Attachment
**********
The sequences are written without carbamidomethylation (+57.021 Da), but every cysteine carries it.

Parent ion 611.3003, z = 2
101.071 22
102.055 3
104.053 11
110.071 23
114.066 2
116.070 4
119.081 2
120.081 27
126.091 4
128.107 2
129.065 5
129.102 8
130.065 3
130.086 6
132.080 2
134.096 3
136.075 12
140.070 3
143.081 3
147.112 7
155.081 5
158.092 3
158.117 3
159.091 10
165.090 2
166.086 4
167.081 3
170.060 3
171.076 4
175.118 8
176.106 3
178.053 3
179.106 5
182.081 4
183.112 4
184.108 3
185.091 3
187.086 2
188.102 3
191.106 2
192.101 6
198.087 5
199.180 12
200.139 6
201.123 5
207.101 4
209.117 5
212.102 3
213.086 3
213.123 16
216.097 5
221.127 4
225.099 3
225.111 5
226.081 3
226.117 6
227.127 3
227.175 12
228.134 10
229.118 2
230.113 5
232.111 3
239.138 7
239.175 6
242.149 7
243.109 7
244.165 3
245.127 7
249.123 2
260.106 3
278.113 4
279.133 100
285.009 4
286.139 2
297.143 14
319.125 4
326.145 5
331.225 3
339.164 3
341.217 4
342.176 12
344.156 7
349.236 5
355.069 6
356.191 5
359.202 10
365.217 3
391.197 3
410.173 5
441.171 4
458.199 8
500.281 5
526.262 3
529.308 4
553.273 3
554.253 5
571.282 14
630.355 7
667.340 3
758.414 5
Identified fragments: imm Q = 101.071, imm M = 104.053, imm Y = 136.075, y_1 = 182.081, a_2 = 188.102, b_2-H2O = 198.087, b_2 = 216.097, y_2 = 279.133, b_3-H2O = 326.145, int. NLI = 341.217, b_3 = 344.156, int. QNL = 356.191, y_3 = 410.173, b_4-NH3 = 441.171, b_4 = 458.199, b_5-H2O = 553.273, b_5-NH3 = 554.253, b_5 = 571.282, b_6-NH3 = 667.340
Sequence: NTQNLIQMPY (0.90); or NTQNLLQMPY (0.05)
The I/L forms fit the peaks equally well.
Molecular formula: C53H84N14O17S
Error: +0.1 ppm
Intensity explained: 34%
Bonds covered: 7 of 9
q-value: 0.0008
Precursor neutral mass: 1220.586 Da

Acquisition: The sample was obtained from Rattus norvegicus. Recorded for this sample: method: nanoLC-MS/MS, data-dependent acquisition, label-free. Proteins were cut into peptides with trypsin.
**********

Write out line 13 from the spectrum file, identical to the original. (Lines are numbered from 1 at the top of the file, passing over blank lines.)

129.065 5